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Russian Hacking: FBI Failed to Notify US Targets

Russian Hacking: FBI Failed to Notify US Targets

The Russian state-backed cyberespionage group “Fancy Bear” has largely been blamed for the DNC email hack that helped Donald Trump win the election by further damaging Hillary Clinton’s reputation.

Now comes the news that the FBI failed to notify several US officials that Fancy Bear was trying to break into their personal email accounts – despite knowing about the scheme for over a year.

“It’s utterly confounding,” said Philip Reiner, a former senior director with the NSA and one of Fancy Bear’s targets. “You’ve got to tell your people. You’ve got to protect your people.”

A senior FBI official insists the agency is overwhelmed by the number of attempted hacks. “It’s a matter of triaging to the best of our ability the volume of the targets who are out there.”

The Associated Press responded to this statement by conducting its own triage, dedicating a small team of reporters to look through a list of Fancy Bear targets provided by the cybersecurity firm Secureworks.

The AP identified over 500 US-based people and groups, including current and former military personnel, diplomats, Democratic operatives, and ex-intelligence workers. After reaching out to nearly 200 of them, the AP uncovered just 2 instances in which targets received a heads-up from the FBI.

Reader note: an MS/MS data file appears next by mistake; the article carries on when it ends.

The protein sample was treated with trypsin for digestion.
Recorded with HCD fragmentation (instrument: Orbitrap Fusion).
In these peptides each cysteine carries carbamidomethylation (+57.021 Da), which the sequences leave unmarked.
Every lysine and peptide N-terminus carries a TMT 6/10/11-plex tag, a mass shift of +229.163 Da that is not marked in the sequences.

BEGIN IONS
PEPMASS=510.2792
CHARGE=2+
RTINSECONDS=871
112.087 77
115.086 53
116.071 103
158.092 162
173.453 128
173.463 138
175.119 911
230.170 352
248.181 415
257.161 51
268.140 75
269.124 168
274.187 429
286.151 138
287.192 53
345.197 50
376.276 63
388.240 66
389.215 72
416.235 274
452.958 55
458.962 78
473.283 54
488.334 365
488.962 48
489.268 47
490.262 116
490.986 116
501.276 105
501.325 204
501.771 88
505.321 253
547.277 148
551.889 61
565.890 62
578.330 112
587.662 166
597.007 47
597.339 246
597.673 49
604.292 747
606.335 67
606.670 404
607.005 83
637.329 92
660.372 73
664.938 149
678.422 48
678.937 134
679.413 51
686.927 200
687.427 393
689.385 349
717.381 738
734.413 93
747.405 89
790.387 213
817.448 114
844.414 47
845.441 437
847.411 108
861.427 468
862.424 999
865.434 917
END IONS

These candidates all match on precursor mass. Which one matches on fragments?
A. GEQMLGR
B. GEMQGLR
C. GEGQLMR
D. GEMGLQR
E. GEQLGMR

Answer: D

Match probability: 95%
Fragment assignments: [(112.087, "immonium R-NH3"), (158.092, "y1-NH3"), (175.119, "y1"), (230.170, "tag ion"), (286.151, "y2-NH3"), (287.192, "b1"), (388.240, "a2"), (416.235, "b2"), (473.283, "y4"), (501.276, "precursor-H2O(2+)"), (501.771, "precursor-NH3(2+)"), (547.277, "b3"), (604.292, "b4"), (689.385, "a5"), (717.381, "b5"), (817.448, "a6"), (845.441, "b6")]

“It’s absolutely not okay for them to use an excuse that there’s too much data,” says Charles Sowell, a Fancy Bear target who previously worked in the DNI’s office. “Would that hold water if there were a serial killer investigation, and people were calling in tips left and right, and they were holding up their hands and saying, ‘It’s too much?’”

AP journalists did some more digging, traveling abroad to visit the company where someone registered (the first of three websites to publish emails stolen from the DNC) and the company that hosted DCLeaks’ stolen files during the electoral campaign. In both cases, the owners said they had never been approached by law enforcement. 

We still don’t know exactly what information was stolen during the attack.

According to an AP analysis, 131 of 312 targets clicked the malicious link sent to them – meaning up to 40% came dangerously close to handing over their passwords.

While many of the targets are retired officials, their email accounts contain information dating back to a time when they occupied sensitive government positions.

“The fact that a reporter told me about DCLeaks kind of makes me sad,” said retired Maj. James Phillips, who was one of the first people to have his emails published on DCLeaks last summer. “I wish it had been a government source.”

Michael McFaul, a former US ambassador to Russia, has been repeatedly targeted by Fancy Bear. He has yet to receive a warning from the FBI.

“Our government needs to be taking greater responsibility to defend its citizens in both the physical and cyber worlds, now, before a cyberattack produces an even more catastrophic outcome than we have already experienced.”

Questions over the FBI’s handling of the DNC hacking incident date back to March 2016, when agents showed up unannounced at Hillary Clinton’s Brooklyn HQ to warn her about a flood of password-stealing emails. The agents refused to say who was behind the attempted hack and offered little more than generic security tips. 

The DNC computer server was supposedly penetrated (allegedly by Fancy Bear) in April. The FBI never took custody of that computer, instead using a copy that was later described by former FBI Director James Comey as an “appropriate substitute.”

Editor’s note: A lot of hacking is going on from all sides, not just the Russians. But if the FBI has knowledge that a crime has been committed, their obligation is to protect Americans. 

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